The onset of the warm weather in the spring and earlier summer seems to trigger the movement of all types of wildlife, including one of the most misunderstood groups of reptiles, the snakes. Snakes are incredible animals that play vital roles in the balance of our ecosystems by controlling pests and disease, but they are simultaneously one of the most feared groups of animals in the world. Much of this fear is undeserved, even for those comparatively few species that are venomous.
There are 15 snake species that call Harford County home, and only one of them is venomous. The Eastern copperhead (Agkistrodon contortrix) is a small pit viper that is fairly common and widespread in the eastern US. It utilizes a number of different habitats throughout its range and can be found throughout the state of Maryland. Despite its prevalence, the copperhead is extremely secretive in nature, preferring isolated habitats away from human development. Identified by the yellowish head and dark hourglass-shaped markings down its body, the copperhead has an uncanny ability to camouflage with the forest floor. As such, they are ambush predators, and will sit and wait sometimes for hours at a time for an unlucky rodent or frog to pass by. They then rely on the use of their venom to subdue their small prey.
Because of their extensive distribution and encroaching human development, there are a few rare encounters with copperheads each year. There are many that swear that the copperhead is aggressive and should be eliminated on sight, but, like many other snakes, it may not live up to this infamous reputation. The Susquehannock Wildlife Society plans to put these notions to the test. The local non-profit wildlife conservation group has embarked on a study that should determine the true nature of Harford’s venomous snake. SWS researchers, under permit by MD DNR, will visit known copperhead sites in northern Maryland in order to find the snakes and simulate potential encounters the snake could have with humans. The experimental trials include placing an empty boot next to and on top of the snake, as well as a fake gloved hand to simulate a human picking up the snake. SWS will record each snake’s reaction which could include tail rattling, musking, striking, just fleeing the scene, or even nothing. With this data, SWS hopes to determine the most likely reaction from copperheads that encounter humans.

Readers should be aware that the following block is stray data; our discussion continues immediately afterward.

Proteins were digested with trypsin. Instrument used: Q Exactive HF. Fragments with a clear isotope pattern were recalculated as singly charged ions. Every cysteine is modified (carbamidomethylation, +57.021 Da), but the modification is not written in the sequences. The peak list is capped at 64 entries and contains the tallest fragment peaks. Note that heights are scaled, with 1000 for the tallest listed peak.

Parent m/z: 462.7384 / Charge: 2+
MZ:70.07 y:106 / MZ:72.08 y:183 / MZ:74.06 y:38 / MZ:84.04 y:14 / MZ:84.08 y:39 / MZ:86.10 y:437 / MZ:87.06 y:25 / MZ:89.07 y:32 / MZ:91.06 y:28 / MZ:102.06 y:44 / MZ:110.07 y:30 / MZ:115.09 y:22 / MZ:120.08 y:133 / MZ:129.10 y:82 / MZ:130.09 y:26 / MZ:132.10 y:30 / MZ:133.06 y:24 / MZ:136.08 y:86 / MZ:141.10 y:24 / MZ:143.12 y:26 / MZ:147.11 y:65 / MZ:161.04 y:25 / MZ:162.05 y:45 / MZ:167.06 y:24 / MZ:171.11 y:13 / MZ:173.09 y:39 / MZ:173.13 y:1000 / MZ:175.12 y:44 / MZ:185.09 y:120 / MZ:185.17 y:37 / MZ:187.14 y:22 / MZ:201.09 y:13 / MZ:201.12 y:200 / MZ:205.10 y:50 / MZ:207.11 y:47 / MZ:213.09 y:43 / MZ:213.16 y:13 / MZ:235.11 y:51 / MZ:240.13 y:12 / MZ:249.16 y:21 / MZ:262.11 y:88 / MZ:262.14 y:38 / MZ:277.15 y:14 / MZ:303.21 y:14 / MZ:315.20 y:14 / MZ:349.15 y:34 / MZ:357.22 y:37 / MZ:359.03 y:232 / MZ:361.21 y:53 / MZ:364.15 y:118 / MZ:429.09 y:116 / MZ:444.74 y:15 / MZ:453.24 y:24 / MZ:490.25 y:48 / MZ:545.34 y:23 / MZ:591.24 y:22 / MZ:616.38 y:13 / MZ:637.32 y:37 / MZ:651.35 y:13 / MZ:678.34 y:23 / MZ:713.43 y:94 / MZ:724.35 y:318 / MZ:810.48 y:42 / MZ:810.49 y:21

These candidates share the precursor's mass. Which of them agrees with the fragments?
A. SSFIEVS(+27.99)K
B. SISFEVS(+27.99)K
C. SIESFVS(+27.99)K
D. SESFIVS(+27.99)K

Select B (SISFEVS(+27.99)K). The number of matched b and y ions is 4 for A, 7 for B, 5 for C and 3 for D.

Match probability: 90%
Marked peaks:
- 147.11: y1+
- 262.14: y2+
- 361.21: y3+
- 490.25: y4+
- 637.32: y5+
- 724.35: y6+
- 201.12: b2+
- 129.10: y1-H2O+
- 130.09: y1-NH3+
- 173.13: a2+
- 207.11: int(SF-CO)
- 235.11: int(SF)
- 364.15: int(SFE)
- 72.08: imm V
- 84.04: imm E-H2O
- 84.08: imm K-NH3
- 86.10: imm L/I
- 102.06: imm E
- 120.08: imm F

The study involves evaluating and comparing two types of sites: areas that experience steady human activity, and isolated areas where the snakes are unlikely to encounter people. The Harford Land Trust possesses property that fits the latter category, and SWS is utilizing this beautiful landscape for the study. The Raven Rock Road property seems to be a perfect fit for copperheads, as it consists of a deciduous forest with steep rocky outcrops that lead down to Deer Creek. With proper amounts of sun, tree cover, and food, this area checks all of the boxes for great copperhead habitat. Thanks to protection from the Harford Land Trust, this unique property has provided a haven for a variety of wildlife, especially those species that are disliked or prefer to be far removed from human activity. SWS has also utilized this property as a research site for other studies, including a mammal camera survey and the search for the elusive Eastern hellbender, a large threatened salamander. Valuable partnerships like these are already benefitting our local wildlife. Hopefully this new study will shed some light on the mysterious copperhead, and maybe we’ll find that we can peacefully coexist with this stunning and important component in Harford’s ecosystem.
President, Susquehannock Wildlife Society
Assistant Professor of Biology, Harford Community College